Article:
Falafel in Philly
Apparently, I have been a five-minute walk away from the perfect falafel for nearly a year. Goldie, a vegan and kosher falafel shop in Philadelphia’s Rittenhouse Square, was opened in 2017 by the same people behind award-winning Israeli restaurant Zahav. (Zahav is the Hebrew word for gold; “Goldie” nods to the idea that this outpost is a miniature version of the restaurant.) I was always curious about the people queued up down the block, because the menu is quite short: just falafel sandwiches and salads, fries, and Tehina Shakes, a milkshake made with ground sesame seeds. After indulging in a sampling—the moist falafel, well crisped fries, a variety of tangy dipping sauces, and that delicious shake—I will happily line up down the street for future lunches.—Mercedes Bleth, senior social media manager
An at-home raw bar
In the midst of a recent bout of winter cooking doldrums, Citarella swept in with the ultimate save: a complete at-home raw bar kit that required minimal work (basically, we plated it) and an impressive level of escapism. Citarella, the New York City–based gourmet market, recently created the package and named it after owner Joe Gurrera, a fishmonger known for his expertise on all things fresh seafood. We chose it because we’ve been craving some lighter dinner options—and at this time of year, wish we could be somewhere sunny and by the sea.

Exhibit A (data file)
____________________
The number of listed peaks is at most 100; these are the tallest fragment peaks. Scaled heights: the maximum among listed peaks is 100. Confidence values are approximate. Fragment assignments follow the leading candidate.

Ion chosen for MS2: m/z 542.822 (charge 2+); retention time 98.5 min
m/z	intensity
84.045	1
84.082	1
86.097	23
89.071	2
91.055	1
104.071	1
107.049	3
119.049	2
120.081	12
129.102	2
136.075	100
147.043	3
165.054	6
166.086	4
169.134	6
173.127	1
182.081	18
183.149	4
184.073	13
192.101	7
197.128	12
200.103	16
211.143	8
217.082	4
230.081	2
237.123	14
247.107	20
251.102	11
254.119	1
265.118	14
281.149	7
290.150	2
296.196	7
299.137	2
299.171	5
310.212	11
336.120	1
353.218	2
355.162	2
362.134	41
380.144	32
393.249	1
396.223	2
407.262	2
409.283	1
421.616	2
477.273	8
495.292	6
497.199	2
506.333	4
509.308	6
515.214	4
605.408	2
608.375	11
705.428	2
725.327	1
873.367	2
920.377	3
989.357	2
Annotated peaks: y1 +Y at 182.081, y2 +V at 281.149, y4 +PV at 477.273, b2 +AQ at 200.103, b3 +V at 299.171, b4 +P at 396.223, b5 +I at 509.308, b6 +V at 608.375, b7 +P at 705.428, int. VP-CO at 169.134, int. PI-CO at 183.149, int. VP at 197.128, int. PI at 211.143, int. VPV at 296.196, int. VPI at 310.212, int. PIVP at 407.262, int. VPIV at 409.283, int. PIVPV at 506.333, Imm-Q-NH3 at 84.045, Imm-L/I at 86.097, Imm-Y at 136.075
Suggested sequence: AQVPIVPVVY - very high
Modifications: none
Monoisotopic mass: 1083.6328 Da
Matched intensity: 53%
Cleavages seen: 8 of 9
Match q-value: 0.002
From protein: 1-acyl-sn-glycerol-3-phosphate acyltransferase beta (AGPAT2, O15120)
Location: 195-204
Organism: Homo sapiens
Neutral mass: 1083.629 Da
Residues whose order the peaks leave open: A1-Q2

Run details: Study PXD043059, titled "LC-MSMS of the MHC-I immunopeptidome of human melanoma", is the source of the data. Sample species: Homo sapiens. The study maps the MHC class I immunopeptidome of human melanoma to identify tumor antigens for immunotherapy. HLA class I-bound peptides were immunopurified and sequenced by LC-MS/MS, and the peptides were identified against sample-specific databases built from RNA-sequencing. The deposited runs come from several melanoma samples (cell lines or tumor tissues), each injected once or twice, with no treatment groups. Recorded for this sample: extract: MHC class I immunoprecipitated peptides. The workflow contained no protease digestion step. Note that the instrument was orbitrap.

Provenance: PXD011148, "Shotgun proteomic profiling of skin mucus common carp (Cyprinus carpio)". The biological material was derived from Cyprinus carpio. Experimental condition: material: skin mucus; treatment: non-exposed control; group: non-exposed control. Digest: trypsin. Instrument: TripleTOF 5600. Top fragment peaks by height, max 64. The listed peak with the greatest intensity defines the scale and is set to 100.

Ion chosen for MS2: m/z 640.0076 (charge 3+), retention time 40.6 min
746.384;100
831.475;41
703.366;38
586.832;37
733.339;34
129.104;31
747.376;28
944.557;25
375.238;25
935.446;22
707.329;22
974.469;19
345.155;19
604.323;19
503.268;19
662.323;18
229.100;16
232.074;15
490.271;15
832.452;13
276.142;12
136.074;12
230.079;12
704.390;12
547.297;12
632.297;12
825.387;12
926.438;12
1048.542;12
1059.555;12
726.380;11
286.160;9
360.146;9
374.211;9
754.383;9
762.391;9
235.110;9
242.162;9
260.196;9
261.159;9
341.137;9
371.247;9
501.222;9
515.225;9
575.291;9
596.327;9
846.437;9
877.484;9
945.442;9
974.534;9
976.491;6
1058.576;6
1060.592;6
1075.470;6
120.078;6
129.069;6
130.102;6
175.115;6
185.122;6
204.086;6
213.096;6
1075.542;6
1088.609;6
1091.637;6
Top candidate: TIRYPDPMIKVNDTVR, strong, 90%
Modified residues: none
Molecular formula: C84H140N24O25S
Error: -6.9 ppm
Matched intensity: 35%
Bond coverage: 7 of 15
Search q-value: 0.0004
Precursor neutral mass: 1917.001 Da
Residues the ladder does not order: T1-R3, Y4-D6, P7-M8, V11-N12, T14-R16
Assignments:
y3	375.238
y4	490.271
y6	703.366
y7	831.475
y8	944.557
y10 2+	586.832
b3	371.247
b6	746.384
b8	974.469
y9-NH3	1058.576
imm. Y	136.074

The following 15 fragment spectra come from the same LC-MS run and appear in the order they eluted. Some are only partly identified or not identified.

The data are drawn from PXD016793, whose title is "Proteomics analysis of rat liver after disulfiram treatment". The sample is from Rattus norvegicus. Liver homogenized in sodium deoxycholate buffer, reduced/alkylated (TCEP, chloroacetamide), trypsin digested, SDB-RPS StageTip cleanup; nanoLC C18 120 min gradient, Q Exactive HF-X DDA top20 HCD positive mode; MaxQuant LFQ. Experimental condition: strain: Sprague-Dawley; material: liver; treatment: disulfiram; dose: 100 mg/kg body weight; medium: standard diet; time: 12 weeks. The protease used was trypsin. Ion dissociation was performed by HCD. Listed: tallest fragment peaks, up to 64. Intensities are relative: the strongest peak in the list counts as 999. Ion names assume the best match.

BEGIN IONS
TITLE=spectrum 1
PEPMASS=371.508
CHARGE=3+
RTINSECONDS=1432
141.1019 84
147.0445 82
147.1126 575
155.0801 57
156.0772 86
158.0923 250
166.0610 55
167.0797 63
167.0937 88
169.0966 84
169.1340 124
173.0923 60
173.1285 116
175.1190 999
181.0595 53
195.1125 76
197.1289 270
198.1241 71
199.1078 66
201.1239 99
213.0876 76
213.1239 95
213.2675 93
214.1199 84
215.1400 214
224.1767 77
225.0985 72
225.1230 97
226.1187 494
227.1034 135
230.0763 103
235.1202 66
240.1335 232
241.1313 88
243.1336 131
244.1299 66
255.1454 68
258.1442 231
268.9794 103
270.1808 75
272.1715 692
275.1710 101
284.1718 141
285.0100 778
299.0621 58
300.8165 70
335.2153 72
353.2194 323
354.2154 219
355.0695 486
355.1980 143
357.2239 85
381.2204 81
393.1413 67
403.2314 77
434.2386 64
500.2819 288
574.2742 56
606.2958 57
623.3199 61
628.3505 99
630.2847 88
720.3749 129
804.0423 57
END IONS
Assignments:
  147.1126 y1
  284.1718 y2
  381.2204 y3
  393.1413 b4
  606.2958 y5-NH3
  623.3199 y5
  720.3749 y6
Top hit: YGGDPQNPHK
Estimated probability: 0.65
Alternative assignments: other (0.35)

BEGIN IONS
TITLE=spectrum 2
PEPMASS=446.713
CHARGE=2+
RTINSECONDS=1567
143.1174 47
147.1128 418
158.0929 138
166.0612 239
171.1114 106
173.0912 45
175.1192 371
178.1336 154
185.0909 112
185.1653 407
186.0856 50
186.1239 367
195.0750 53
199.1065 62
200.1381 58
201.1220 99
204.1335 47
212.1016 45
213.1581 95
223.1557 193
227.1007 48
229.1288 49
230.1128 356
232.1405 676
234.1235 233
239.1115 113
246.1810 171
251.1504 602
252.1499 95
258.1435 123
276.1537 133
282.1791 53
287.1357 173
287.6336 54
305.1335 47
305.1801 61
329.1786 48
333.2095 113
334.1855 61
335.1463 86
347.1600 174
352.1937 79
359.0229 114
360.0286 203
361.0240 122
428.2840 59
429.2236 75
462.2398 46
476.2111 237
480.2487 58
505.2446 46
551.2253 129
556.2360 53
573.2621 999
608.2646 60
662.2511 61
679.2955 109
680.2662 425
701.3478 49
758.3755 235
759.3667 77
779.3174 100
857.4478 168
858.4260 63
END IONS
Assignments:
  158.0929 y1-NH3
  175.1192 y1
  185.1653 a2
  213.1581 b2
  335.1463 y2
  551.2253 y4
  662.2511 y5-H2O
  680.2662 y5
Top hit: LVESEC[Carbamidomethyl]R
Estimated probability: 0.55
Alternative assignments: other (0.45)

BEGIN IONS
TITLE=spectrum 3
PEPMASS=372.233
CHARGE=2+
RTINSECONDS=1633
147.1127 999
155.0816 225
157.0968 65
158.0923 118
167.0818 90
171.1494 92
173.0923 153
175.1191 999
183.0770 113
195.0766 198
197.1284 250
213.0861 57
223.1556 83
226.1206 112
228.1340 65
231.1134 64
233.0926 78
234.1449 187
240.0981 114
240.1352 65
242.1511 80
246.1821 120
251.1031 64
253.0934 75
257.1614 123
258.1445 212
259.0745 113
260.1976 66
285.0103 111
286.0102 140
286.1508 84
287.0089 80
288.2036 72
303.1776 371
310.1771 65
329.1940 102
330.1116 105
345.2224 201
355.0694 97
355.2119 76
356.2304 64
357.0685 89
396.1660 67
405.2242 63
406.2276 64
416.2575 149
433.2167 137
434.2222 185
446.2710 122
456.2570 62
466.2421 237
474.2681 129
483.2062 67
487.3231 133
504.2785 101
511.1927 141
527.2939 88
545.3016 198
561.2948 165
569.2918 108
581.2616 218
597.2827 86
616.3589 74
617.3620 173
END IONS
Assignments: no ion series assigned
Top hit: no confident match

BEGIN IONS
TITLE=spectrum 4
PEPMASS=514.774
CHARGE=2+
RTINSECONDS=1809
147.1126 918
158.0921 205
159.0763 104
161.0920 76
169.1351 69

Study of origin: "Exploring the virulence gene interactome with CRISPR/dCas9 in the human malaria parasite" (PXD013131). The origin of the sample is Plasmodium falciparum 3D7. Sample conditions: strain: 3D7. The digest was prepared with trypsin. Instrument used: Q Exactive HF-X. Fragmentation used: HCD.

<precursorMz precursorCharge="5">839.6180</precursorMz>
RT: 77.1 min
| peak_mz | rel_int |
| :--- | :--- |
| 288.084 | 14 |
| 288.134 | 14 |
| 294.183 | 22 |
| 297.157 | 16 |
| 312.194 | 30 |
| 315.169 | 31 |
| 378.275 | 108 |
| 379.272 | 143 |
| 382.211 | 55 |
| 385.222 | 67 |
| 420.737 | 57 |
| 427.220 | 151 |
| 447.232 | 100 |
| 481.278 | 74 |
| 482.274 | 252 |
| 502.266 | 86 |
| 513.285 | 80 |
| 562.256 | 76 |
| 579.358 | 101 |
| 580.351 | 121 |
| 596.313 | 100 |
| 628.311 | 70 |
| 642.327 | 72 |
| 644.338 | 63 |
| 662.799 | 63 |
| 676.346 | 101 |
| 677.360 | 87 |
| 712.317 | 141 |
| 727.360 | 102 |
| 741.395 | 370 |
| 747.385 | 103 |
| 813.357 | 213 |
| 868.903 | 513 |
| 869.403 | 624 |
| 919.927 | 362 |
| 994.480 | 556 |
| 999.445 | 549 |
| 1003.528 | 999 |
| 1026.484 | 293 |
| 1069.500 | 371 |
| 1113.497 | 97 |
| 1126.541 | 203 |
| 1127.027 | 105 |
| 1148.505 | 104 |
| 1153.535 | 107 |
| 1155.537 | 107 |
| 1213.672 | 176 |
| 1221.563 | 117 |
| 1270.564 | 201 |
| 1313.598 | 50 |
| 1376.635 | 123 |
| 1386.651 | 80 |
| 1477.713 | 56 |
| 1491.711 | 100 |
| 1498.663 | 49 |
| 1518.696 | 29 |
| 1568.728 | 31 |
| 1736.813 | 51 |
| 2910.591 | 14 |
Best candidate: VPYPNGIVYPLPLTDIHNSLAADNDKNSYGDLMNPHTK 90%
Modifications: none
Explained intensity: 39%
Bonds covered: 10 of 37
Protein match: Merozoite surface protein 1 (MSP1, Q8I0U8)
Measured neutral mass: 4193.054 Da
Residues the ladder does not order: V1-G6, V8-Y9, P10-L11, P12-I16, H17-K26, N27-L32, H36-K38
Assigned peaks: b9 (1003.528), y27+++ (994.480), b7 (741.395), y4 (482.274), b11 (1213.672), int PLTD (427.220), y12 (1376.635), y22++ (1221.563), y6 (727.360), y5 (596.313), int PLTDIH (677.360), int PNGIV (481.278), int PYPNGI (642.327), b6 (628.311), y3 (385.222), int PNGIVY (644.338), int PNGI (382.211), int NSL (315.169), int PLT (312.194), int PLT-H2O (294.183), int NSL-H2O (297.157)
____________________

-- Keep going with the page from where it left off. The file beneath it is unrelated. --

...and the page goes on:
I didn’t realize you could ship shellfish and keep it so fresh. When we first opened it, I was sold on the caviar alone—the tangy crème fraîche really landed it—but then came a parade of heavy-hitters from the sea. Fresh, baby pink shrimp; pre-shucked oysters on the half shell; stone and king crab legs; as well as a full lobster (also pre-cut and pre-cracked). It was more than enough for two—but we didn’t leave a single bite behind. —Corina Quinn, city guides director
Grocery shopping in Manhattan’s Chinatown
Like many others, I’ve been cooking up a storm over the past year, turning cookbooks that once served as coffee table decor into sauce-splattered kitchen tools. And they have, in turn, sent me throughout New York’s five boroughs in search of the spices, flours, and produce needed to recreate flavors from every corner of the world. Most recently, I did a two-part journey to Chinatown in Flushing, Queens, and its counterpart in downtown Manhattan. Armed with a lengthy shopping list, I scooped up whole Szechuan peppercorns for dry pot, winter melon for a pork rib soup, and, because I couldn’t resist, frozen soup dumplings and bamboo steamers (both of which you can find at Hong Kong Market in the city), for those snowy nights when I’m too tired to cook, yet the weather is miserable enough that I can’t justify ordering delivery. —Megan Spurrell, associate editor